Contributions to Eshell are welcome. I have limited time to work on this project, but I will gladly add any code you contribute to me to this package.

The following persons have made contributions to Eshell.

Apart from these, a lot of people have sent suggestions, ideas, requests, bug reports and encouragement. Thanks a lot! Without you there would be no new releases of Eshell.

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1.2 Installation

As mentioned above, Eshell comes preinstalled since Emacs 21. If you're using Emacs 20.4 or later, or XEmacs 21, you can download the most recent version of Eshell from http://www.gci-net.com/users/j/johnw/Emacs/eshell.tar.gz.

If you are using Emacs 21, please skip this section.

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1.2.1 Short Form

Here's exactly what to do, with no explanation why:

  1. `M-x load-file RET eshell-auto.el RET'
  2. `ESC : (add-to-list 'load-path "<path where Eshell resides>") RET'
  3. `ESC : (add-to-list 'load-path "<path where Pcomplete resides>") RET'
  4. `M-x eshell RET'

    You should see a version banner displayed.

  5. `ls RET'

    Confirm that you see a file listing.

  6. `eshell-test RET'

    Confirm that everything runs correctly. Use `M-x eshell-report-bug' if not.

  7. `cd ${dirname (locate-library "eshell-auto")} RET'
  8. `find-file Makefile RET'
  9. Edit the Makefile to reflect your site.
  10. `M-x eshell RET'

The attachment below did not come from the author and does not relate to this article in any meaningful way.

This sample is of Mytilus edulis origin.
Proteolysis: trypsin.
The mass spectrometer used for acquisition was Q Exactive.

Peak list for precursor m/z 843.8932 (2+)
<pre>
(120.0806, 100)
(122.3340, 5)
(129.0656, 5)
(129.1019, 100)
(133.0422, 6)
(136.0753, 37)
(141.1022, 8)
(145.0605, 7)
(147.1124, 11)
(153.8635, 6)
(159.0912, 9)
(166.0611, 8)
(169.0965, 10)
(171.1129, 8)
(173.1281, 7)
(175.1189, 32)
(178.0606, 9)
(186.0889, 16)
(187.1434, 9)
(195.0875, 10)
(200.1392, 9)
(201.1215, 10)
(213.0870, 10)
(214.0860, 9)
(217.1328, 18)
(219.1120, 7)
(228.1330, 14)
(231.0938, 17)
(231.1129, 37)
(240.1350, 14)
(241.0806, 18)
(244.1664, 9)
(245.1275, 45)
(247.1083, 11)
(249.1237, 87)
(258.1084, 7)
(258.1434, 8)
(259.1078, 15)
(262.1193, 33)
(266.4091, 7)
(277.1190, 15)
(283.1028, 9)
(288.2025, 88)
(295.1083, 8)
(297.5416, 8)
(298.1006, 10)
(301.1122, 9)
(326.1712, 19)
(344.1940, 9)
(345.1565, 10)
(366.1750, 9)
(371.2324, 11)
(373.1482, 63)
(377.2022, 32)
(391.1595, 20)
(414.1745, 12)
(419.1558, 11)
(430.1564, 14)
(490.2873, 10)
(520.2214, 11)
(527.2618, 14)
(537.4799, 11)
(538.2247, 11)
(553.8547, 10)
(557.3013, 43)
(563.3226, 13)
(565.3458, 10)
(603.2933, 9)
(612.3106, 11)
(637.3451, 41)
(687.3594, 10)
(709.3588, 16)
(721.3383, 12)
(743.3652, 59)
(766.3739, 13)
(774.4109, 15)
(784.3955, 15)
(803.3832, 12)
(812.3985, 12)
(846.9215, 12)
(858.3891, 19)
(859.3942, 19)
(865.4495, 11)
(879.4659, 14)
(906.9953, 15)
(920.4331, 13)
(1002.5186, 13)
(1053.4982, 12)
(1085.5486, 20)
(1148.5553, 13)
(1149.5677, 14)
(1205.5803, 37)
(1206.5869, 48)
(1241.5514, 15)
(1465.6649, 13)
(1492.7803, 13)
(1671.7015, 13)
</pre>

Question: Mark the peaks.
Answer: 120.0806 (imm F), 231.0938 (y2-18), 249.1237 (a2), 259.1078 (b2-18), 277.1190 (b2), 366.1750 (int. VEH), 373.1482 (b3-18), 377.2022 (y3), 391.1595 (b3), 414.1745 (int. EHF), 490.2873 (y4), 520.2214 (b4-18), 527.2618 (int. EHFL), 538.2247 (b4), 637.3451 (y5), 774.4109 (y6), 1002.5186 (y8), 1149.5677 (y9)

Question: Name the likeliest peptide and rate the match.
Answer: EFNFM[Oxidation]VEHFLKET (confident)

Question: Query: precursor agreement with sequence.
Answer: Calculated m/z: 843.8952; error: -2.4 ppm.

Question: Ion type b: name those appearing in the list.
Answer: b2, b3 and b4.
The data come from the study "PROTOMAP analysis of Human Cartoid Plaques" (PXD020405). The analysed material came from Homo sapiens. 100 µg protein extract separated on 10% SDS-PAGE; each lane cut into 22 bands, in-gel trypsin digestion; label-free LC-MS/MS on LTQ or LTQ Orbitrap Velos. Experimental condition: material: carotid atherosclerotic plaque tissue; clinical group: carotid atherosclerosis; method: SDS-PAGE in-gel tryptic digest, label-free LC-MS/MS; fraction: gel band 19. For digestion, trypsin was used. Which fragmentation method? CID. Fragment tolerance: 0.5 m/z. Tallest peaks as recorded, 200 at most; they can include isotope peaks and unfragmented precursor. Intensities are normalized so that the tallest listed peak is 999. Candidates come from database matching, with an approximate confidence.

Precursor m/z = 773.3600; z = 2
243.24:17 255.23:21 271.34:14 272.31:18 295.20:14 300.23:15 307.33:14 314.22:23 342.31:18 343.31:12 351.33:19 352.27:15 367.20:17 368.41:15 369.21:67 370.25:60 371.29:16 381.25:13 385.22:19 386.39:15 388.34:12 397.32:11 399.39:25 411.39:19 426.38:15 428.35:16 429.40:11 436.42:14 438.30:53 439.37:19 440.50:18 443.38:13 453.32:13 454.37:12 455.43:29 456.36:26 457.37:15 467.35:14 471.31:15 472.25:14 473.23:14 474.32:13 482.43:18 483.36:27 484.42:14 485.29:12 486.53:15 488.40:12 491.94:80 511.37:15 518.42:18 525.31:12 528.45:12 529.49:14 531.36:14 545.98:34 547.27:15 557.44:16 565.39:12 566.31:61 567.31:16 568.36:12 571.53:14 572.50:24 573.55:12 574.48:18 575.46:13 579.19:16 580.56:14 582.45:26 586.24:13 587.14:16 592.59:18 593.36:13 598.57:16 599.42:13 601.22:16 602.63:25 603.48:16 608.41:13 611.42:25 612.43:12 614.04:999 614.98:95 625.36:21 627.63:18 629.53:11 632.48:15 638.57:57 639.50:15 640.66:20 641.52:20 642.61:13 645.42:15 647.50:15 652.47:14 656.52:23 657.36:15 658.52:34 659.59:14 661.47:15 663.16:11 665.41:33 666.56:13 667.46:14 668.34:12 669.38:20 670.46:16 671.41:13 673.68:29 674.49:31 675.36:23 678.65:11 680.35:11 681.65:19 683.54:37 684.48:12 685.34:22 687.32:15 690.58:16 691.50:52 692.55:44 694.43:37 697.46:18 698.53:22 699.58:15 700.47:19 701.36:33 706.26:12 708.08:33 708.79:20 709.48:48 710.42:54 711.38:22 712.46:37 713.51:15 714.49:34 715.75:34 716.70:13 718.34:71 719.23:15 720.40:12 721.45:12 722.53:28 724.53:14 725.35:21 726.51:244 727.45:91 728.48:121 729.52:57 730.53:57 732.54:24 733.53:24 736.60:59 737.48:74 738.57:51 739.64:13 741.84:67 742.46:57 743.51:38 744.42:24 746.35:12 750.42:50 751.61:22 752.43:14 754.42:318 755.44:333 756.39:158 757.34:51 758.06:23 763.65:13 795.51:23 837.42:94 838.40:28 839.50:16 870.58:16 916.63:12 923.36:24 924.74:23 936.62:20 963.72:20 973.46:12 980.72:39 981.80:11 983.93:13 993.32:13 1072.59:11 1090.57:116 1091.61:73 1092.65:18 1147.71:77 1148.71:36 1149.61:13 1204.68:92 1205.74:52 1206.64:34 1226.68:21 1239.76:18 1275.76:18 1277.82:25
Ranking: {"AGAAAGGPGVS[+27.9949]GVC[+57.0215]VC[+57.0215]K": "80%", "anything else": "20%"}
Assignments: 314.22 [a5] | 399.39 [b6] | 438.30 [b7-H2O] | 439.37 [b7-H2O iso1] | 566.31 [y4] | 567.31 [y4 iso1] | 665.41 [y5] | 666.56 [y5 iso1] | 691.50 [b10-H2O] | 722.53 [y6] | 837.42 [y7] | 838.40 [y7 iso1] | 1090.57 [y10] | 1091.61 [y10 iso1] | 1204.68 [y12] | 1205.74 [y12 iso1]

11. `make install RET'
  12. `find-file $user-init-file RET'
  13. Add the following lines to your `.emacs' file:

    (add-to-list 'load-path "<directory where you install Eshell>")
    (load "eshell-auto")

  14. `M-x eshell RET'
  15. `customize-option #'eshell-modules-list RET'
  16. Select the extension modules you prefer.
  17. Restart Emacs!
  18. `M-x info RET m Eshell RET'

    Read the manual and enjoy!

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1.2.2 Long Form

  1. Before building and installing Eshell, it is important to test that it will work properly on your system. To do this, first load `eshell-auto', which will define certain autoloads required to run Eshell. This can be done using the command M-x load-file, and then selecting the file `eshell-auto.el'.

  2. In order for Emacs to find Eshell's files, the Eshell directory must be added to the load-path variable. This can be done within Emacs by typing:

    ESC : (add-to-list 'load-path "<path where Eshell resides>") RET
    ESC : (add-to-list 'load-path "<path where Pcomplete resides>") RET

  3. Start Eshell from the distributed sources, using default settings, by typing M-x eshell.